Forecasting Influenza Epidemics in Hong Kong.

Yang W, Cowling BJ, Lau EH, Shaman J - PLoS Comput. Biol. (2015)

Performance of the SIR-EAKF (A and B) and the SIR-PF (C and D) for individual strains predictions of peak timing (A and C) and magnitude (B and D).
© Copyright Policy
Related In: Results  -  Collection

License
Show All Figures
getmorefigures.php?uid=PMC4520691&req=5

pcbi.1004383.g004: Performance of the SIR-EAKF (A and B) and the SIR-PF (C and D) for individual strains predictions of peak timing (A and C) and magnitude (B and D).
Mentions: Forecast accuracy differs by filter, timing of forecast initiation, and the metric as well as the time series being forecast. Tallied over all forecasts, the PF in general produces more accurate predictions of peak timing (within ±1 wk of observation), peak magnitude (within ±20% of observation), and epidemic duration (within ±2 wk of observation), while the EAKF is more accurate predicting onset timing (within ±1 wk of observation, Fig 3). However, neither filter was able to predict outbreak onset or duration in advance of these events. Given the great irregularity in epidemic timing in Hong Kong, this outcome is not surprising. Some epidemics last for over a year in Hong Kong (Fig 1 and S1 Fig); in such instances, even 10 weeks after the outbreak peak, the conclusion of the epidemic remains difficult to predict accurately. Both filters were able to more accurately predict peak timing and peak magnitude by individual strain than for the aggregate time series combining all circulating strains (Fig 4). This finding suggests that strain specific observations may provide cleaner signals that enable more accurate forecast using the single strain SIR model.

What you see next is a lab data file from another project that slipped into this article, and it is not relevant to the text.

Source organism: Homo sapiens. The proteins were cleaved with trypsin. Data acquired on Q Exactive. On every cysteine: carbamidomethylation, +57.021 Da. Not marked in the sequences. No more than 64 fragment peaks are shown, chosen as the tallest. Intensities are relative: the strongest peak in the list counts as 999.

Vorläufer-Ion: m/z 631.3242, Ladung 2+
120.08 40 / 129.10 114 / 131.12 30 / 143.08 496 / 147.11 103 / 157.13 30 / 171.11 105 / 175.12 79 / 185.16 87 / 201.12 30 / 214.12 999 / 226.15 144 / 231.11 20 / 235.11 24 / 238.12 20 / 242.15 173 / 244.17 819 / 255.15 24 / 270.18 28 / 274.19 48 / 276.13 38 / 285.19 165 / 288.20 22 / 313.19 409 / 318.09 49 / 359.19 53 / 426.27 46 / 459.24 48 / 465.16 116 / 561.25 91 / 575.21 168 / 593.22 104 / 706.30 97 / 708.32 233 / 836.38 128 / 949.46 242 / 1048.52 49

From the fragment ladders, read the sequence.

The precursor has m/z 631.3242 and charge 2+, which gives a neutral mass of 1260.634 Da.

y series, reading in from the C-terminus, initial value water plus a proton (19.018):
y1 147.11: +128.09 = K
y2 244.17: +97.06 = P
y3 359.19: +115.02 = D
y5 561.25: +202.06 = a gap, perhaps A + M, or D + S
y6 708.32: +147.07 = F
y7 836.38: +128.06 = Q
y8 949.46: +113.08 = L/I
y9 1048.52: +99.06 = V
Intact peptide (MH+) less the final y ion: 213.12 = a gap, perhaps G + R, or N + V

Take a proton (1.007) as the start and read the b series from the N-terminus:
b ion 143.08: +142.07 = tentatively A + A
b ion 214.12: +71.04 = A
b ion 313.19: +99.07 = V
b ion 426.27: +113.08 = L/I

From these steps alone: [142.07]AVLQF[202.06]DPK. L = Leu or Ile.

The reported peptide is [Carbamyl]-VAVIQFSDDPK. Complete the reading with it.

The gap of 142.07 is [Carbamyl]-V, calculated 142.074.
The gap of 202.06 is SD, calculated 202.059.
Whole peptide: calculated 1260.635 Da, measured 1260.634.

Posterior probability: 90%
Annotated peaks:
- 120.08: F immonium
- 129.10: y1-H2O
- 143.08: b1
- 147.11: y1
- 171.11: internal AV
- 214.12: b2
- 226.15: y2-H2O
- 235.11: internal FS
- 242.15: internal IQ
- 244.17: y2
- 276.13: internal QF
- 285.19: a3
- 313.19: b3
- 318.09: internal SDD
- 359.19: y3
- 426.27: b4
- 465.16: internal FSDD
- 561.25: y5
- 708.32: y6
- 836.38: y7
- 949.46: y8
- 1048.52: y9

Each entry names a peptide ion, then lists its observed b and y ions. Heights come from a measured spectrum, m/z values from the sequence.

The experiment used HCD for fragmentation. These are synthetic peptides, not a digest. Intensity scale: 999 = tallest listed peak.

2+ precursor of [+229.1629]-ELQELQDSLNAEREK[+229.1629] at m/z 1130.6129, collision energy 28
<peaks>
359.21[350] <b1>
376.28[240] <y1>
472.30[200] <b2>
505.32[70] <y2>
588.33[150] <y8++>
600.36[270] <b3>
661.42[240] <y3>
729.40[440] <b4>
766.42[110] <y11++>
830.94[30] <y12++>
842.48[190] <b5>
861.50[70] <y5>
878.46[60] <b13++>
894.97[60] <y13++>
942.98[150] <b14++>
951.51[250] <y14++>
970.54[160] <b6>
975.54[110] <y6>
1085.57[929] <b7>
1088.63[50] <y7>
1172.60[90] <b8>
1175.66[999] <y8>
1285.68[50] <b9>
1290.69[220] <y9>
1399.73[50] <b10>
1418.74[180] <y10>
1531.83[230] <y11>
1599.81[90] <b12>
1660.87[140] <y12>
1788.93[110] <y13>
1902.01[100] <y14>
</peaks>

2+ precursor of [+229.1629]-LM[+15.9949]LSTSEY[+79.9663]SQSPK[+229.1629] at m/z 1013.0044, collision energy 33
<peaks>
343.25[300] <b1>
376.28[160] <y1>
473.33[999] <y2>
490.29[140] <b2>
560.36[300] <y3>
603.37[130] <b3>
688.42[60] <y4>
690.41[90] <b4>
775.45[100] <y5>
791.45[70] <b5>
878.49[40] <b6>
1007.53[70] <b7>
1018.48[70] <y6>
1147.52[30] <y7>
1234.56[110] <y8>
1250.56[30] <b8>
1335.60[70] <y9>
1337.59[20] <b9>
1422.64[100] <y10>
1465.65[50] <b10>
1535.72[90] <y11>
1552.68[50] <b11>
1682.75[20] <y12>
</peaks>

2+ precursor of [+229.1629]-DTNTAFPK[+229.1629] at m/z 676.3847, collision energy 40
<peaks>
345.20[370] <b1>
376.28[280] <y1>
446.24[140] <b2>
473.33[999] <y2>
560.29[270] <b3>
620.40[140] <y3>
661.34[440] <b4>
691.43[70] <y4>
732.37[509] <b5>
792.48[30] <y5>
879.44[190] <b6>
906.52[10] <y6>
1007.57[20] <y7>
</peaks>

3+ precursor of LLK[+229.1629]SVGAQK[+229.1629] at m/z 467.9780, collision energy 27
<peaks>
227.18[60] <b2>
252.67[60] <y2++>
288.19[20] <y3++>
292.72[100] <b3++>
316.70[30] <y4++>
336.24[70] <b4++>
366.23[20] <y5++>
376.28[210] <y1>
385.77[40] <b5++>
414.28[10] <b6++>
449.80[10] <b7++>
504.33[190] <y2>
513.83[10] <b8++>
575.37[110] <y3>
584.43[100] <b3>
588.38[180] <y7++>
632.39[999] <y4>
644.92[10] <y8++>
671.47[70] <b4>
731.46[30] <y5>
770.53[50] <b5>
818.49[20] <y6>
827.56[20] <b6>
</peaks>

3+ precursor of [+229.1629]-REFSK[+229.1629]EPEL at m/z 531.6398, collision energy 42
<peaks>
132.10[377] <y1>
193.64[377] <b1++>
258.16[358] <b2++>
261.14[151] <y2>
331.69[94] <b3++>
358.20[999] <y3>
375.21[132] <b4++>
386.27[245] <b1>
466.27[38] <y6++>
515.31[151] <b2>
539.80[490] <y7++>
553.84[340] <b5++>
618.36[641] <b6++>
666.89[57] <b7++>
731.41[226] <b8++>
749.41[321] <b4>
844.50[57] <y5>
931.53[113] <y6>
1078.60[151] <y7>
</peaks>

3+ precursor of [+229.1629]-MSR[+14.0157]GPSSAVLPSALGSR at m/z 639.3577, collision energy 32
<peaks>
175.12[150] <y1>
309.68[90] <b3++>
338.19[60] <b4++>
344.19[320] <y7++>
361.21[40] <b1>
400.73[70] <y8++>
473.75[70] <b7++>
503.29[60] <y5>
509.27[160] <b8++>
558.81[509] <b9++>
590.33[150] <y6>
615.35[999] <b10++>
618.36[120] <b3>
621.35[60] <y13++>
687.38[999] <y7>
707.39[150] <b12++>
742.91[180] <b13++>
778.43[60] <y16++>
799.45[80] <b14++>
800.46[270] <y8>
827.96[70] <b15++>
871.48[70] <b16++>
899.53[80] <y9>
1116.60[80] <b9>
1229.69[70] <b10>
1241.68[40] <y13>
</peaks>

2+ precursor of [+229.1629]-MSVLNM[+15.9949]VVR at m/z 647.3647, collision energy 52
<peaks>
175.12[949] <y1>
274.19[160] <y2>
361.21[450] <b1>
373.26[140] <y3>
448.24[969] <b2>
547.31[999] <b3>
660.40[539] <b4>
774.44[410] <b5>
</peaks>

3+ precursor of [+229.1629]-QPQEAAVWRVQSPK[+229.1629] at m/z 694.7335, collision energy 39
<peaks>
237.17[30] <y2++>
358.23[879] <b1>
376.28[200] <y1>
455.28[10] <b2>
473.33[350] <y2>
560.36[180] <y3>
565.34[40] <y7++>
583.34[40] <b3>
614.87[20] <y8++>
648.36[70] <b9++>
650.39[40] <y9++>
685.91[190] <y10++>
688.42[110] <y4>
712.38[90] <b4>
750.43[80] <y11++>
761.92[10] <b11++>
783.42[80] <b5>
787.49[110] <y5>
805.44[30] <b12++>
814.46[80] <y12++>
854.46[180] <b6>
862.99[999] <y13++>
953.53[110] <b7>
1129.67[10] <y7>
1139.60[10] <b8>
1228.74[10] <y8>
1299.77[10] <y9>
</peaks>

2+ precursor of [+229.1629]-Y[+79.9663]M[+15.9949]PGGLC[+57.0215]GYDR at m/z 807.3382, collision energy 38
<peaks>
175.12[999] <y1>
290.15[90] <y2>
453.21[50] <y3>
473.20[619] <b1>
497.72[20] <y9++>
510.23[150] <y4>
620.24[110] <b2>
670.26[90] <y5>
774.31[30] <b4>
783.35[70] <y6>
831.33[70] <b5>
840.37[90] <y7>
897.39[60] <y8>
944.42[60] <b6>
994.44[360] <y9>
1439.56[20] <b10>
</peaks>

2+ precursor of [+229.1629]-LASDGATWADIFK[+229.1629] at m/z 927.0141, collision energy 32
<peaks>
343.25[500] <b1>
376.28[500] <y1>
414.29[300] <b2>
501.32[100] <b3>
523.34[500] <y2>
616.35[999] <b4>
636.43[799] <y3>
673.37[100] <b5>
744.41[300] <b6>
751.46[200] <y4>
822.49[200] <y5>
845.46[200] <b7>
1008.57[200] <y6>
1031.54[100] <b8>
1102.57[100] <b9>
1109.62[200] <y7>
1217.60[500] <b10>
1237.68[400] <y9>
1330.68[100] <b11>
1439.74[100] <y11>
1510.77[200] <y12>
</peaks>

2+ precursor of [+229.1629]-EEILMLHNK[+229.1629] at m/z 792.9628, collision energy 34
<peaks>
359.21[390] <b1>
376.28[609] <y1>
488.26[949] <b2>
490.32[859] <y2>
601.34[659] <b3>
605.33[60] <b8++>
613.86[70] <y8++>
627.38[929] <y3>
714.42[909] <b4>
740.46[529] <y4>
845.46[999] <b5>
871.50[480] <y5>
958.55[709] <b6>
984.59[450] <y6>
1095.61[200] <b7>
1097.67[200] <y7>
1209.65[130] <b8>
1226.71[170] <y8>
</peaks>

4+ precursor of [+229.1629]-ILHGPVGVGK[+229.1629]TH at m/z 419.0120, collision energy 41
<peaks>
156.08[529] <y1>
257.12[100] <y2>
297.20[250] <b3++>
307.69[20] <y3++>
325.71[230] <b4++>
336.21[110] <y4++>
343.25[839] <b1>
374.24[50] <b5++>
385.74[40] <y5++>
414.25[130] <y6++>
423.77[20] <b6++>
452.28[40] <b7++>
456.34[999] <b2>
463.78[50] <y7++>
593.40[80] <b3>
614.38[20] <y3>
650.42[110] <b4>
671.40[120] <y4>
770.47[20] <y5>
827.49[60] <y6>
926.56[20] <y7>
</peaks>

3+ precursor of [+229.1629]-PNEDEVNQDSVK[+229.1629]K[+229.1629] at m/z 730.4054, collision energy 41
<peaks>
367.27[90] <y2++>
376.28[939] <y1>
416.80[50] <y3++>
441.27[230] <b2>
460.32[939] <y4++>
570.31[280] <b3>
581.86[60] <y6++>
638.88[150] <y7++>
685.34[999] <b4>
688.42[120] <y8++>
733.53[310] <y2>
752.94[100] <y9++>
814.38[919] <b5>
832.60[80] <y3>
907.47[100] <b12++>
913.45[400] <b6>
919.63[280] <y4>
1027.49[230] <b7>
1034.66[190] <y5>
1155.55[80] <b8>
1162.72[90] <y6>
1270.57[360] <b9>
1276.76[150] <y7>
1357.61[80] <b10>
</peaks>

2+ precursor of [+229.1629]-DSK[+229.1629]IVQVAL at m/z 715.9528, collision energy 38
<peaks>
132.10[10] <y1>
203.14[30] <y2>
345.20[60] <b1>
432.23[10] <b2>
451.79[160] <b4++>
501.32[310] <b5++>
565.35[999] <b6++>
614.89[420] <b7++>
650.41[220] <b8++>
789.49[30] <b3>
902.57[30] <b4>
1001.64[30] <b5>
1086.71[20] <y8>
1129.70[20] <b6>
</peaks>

Bottom Line: Average forecast accuracies were 37% (for both peak timing and magnitude) at 1-3 week leads, and 51% (peak timing) and 50% (peak magnitude) at 0 lead.Forecast accuracy increased as the spread of a given forecast ensemble decreased; the forecast accuracy for peak timing (peak magnitude) increased up to 43% (45%) for H1N1, 93% (89%) for H3N2, and 53% (68%) for influenza B at 1-3 week leads.These findings suggest that accurate forecasts can be made at least 3 weeks in advance for subtropical and tropical regions.

View Article: PubMed Central - PubMed

Affiliation: Department of Environmental Health Sciences, Mailman School of Public Health, Columbia University, New York, New York, United States of America.

ABSTRACT
Recent advances in mathematical modeling and inference methodologies have enabled development of systems capable of forecasting seasonal influenza epidemics in temperate regions in real-time. However, in subtropical and tropical regions, influenza epidemics can occur throughout the year, making routine forecast of influenza more challenging. Here we develop and report forecast systems that are able to predict irregular non-seasonal influenza epidemics, using either the ensemble adjustment Kalman filter or a modified particle filter in conjunction with a susceptible-infected-recovered (SIR) model. We applied these model-filter systems to retrospectively forecast influenza epidemics in Hong Kong from January 1998 to December 2013, including the 2009 pandemic. The forecast systems were able to forecast both the peak timing and peak magnitude for 44 epidemics in 16 years caused by individual influenza strains (i.e., seasonal influenza A(H1N1), pandemic A(H1N1), A(H3N2), and B), as well as 19 aggregate epidemics caused by one or more of these influenza strains. Average forecast accuracies were 37% (for both peak timing and magnitude) at 1-3 week leads, and 51% (peak timing) and 50% (peak magnitude) at 0 lead. Forecast accuracy increased as the spread of a given forecast ensemble decreased; the forecast accuracy for peak timing (peak magnitude) increased up to 43% (45%) for H1N1, 93% (89%) for H3N2, and 53% (68%) for influenza B at 1-3 week leads. These findings suggest that accurate forecasts can be made at least 3 weeks in advance for subtropical and tropical regions.

No MeSH data available.


Related in: MedlinePlus